Visual Data ... cool.

So, like every other geek out there that has a website and likes to develop code, it's fun to collect data. The fun part of coming up with a database design is figuring out cool ways to relate data and make nifty little reports. Heck, I finally had a real use for a cross join query not too long ago (read this post).

The thing is, presenting that data in a way that looks cool isn't easy. A "cheesy" way to do basic charting is raw HTML manipulation, by stretching various images to make bar graphs and the like. (One example of this is in the upper left, a thermometer control for a charity auction site James and I developed.) I've done a few apps that use GDI/GDI+ -- the CAPTCHA control on this site (which will likely get replaced soon with Mike's Reverse DOS tool), my imaging controls and WolfClock (both under my development section).

Once I received my free copy of Telerik's Controls Suite, though, I thought it would cool to put some of the charting to use. I'm glad I did -- it's really neat to take the results of the queries that are textual data and apply it graphically. Visually it's so much easier to see the correlations between data. I may eventually move this to the admin area of the site, but for the time being I'm leaving it open. The nice part is: the backend collects the data, some business objects query it, and dataset(s) are passed to the control ... in real time (well, there's some caching, but generally in real time!). The charting control is nice -- but not perfect. The data binding is pretty much a manual process of iterating the data source. But, assuming that isn't a problem and assuming you know your data, it's very easy to put together cool little charts.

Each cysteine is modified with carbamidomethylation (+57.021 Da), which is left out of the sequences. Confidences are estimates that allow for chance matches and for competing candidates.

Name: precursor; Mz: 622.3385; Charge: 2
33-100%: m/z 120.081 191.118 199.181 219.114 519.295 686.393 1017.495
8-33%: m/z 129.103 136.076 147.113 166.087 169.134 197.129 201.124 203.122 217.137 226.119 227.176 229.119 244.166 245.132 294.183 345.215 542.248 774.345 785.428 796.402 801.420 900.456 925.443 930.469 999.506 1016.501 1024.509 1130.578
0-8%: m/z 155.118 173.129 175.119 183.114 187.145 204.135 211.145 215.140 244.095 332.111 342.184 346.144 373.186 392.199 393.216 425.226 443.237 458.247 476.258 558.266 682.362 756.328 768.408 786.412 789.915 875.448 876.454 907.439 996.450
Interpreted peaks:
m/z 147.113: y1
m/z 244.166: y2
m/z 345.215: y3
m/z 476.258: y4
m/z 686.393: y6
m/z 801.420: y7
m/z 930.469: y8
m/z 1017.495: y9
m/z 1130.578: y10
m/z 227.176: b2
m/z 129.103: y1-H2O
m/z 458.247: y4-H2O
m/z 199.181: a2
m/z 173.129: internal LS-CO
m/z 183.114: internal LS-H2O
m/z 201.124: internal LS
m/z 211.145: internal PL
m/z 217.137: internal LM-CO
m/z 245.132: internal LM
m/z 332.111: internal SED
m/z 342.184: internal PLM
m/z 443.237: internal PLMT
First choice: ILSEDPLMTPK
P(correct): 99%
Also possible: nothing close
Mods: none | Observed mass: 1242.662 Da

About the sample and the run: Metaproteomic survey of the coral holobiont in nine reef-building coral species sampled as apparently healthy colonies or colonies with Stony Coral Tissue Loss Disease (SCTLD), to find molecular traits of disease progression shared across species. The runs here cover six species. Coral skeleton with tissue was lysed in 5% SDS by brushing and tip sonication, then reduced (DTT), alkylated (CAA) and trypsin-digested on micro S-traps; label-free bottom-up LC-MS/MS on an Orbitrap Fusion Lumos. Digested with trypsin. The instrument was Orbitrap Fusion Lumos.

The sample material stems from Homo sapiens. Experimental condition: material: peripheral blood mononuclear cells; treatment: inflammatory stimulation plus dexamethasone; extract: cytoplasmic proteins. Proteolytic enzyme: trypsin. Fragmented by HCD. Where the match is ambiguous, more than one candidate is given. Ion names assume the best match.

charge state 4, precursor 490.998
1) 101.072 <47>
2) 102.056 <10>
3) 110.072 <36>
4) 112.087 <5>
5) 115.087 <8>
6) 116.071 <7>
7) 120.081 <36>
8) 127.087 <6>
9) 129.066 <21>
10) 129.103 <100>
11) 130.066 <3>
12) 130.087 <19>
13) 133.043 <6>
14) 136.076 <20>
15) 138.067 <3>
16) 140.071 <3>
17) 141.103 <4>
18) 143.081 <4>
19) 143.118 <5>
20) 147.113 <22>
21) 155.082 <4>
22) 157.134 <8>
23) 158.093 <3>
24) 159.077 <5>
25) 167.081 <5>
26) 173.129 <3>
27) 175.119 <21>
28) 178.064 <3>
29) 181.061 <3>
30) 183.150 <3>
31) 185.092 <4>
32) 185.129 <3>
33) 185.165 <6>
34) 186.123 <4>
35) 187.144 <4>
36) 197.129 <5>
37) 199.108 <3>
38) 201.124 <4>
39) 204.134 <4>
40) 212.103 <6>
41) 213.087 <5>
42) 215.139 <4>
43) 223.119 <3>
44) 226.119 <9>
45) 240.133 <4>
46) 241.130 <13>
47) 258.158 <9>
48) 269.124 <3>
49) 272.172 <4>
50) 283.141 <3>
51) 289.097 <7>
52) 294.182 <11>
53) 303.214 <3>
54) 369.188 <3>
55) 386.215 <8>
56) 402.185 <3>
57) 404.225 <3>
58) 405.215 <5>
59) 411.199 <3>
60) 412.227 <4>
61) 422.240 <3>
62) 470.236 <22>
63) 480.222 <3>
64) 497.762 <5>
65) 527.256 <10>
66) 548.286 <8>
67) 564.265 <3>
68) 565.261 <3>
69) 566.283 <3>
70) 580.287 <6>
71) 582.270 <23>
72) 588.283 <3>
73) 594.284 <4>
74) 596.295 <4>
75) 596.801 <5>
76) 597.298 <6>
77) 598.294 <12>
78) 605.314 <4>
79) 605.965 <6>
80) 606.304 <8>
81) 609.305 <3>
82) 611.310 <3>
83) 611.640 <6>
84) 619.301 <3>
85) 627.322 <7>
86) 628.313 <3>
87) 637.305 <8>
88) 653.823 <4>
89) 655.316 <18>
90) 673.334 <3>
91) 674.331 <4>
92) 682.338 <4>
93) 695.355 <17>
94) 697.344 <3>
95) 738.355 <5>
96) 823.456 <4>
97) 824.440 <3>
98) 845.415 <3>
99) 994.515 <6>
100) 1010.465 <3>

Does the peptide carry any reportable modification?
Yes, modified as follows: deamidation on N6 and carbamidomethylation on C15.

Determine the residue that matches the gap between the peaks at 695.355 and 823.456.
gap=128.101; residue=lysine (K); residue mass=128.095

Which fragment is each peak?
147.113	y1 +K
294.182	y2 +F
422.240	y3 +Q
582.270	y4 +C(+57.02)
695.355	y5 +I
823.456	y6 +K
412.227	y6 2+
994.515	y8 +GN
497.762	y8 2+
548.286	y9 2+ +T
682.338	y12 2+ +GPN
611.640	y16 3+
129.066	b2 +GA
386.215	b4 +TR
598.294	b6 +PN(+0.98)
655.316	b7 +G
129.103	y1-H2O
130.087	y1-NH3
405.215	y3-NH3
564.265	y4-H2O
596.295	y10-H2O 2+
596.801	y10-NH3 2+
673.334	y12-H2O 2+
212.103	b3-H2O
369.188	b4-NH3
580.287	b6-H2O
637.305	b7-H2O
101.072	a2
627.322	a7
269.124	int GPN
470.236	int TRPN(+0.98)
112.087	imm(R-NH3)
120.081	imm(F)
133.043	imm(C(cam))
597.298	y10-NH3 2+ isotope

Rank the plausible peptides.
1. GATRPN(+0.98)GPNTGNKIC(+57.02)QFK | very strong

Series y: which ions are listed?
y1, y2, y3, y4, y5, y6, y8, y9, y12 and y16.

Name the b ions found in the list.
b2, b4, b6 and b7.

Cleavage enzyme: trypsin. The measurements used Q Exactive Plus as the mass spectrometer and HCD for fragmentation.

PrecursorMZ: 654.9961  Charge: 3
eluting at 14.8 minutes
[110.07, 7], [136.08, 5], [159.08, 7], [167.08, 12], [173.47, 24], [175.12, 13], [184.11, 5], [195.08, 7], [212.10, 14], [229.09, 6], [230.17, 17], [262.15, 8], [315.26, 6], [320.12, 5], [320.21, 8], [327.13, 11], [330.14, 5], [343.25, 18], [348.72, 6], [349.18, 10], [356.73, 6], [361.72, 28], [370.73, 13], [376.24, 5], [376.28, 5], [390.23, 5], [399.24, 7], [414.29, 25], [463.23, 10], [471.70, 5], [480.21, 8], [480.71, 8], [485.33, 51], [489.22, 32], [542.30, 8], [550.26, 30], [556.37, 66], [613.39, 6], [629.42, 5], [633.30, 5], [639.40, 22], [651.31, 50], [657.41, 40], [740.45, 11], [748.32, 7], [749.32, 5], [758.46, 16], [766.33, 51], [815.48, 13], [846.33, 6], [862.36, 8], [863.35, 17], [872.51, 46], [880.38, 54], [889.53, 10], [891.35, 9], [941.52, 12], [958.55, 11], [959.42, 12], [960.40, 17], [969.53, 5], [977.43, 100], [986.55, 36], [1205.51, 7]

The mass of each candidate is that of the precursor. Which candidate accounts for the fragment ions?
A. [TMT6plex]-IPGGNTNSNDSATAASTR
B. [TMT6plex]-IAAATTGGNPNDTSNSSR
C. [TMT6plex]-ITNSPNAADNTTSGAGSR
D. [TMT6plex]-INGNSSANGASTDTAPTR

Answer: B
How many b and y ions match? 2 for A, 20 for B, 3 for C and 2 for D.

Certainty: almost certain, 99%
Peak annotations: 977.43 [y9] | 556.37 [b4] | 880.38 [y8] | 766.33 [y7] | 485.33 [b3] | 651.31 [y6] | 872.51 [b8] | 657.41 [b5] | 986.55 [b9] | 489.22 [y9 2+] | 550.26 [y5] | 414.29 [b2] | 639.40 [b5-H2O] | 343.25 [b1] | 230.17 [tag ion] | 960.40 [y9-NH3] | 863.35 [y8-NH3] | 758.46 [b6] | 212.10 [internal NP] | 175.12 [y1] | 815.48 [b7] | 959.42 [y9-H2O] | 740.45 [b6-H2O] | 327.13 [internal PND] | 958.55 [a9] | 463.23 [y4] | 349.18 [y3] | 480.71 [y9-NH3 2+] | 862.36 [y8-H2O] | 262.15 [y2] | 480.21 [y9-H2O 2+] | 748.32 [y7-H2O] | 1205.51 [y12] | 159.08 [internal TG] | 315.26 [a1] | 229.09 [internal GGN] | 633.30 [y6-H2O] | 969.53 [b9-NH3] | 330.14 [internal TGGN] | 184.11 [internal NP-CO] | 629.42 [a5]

Check out these pages:

Website Browser Stats
Traffic Analysis

More to come...

Comments (2) -

James Byrd
James Byrd
9/23/2005 3:14:13 AM #

The graphs look great. Sometimes a line chart really just does a better job of expressing data, and producing one is a toughie with the "cheesy" method Wink

I'm curious as to how you "scrub" your data. Did you just build a scrub list of agents over time yourself, or did you find a good source for that information? I imagine that the sources of log noise change over time, so you'd probably have to just do your own analysis. That would let you jettison the noise the most reliably.

Brian
Brian
9/23/2005 9:21:27 AM #

Hi James,

Good question.  In short, no, I haven't found a good source for scrubbing the data.  Right now pretty much everything will get logged in the database, but there's a scrubbing routine that runs regularly to examine the data.  

It's pretty much a static analysis.  Any bogus referrers are easily spotted, so those entire sessions are purged.   On top of that, I'll look at a referrer report to see if anyone is spamming -- to date, there's only been 1 or 2 and they've been added to the purge list.  

The next scrub is a user agent scrub that does a scrub against known patterns from spiders/bots/etc.   Like the referrers, a distinct report shows any abnormalities -- if it looks suspicious, it's added to the scrub list.

Finally, there's static analysis on the IPs, filtering all of mine, so I don't influence the traffic.

But -- as you've guessed -- it's all static analysis that requires the occasional babysitting to make sure it's accurate.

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